Disruptions — An interview with Jacques Rancière

  Dwaipayan Chowdhury with Jacques Rancière (Spring 2019) LATERAL | JOURNAL OF THE CULTURAL STUDIES ASSOCIATION   I Nor is there singing school but studying Monuments of its own magnificence W. B. Yeats With this reference from Sailing to Byzantium the art historian Clement Greenberg takes us to a quandary.1 This quandary pertains to the efficacy of (western) art in general with regard to the operations of artistic systems. With “of its own” Yeats takes us to the magnificence of the monuments. For Greenberg, what is at stake in this journey to magnificence is the establishment of the cleavage, within the integrity of…

Deleuze, Marx and Politics ((The Grandeur of Marx)) | by Nicholas Thoburn

→ Full book: PDF NICHOLAS THOBURN DELEUZE, MARX AND POLITICS FIRST PUBLISHED 2003 BY ROUTLEDGE     Introduction: The grandeur of Marx   For the race summoned forth by art or philosophy is not the one that claims to be pure but rather an oppressed, bastard, lower, anarchical, nomadic, and irremediably minor race. Deleuze/Guattari; What is Philosophy? one does not belong to communism, and communism does not let itself be designated by what it names. Maurice Blanchot; Friendship Gilles Deleuze’s comment that his last book, uncompleted before his death, was to be called The Grandeur of Marx leaves a fitting…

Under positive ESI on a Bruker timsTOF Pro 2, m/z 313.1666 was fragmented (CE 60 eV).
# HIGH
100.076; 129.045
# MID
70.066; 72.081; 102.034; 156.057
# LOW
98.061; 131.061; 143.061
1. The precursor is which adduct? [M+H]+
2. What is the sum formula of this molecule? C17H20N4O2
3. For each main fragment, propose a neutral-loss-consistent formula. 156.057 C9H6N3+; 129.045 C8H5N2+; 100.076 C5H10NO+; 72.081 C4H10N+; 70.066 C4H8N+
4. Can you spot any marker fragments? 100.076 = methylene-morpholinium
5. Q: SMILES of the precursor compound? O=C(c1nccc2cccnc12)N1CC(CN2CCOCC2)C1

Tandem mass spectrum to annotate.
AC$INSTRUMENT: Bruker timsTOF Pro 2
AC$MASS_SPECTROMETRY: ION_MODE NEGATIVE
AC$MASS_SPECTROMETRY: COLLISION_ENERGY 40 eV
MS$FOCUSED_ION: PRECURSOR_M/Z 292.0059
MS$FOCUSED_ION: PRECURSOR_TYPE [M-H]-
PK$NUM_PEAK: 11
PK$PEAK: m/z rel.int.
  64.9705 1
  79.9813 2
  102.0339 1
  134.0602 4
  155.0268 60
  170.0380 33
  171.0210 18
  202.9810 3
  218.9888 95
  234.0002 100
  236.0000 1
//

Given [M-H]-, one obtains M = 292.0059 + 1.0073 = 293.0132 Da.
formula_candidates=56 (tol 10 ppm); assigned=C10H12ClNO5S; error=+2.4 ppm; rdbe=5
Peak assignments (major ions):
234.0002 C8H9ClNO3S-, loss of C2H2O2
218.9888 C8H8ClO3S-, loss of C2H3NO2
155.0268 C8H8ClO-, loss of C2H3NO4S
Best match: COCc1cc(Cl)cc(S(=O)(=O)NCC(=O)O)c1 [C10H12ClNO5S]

Jacques Rancière; Seeing Things Through Things / Moscow, 1926

And it is not only in its formal achievements, not only because A Sixth Part of the World is a new word in cinema, the victory of fact over invention, that this film is valuable. It has managed, perhaps for the first time, to show all at once the whole sixth part of the world; it has found the words to force us to be amazed, to feel the whole power, and strength, and unity; it has managed to infect the viewer too with lofty emotion, to throw him onto the screen. In the dusty steppes there are herds of…

Jacques Rancière; Doing or Not Doing: Politics, Aesthetics, Performance

  Jacques Rancière re-examines the problem of performance situated at the very heart of the concept of action, turned here to an inquiry into the “activation” so often sought in political movements, and ascribed to politically engaging arts. Considering the imagery of early 20th century film, Rancière connects the issue of action to the distinction of a “natural” and a “mechanical” man or agent: the depiction and dissection of bodies and movements in posters and cinematic sequences. The interruption here focuses on the gap between functionality and play, which is reflected and reshaped in several artistic renditions of dance, movement,…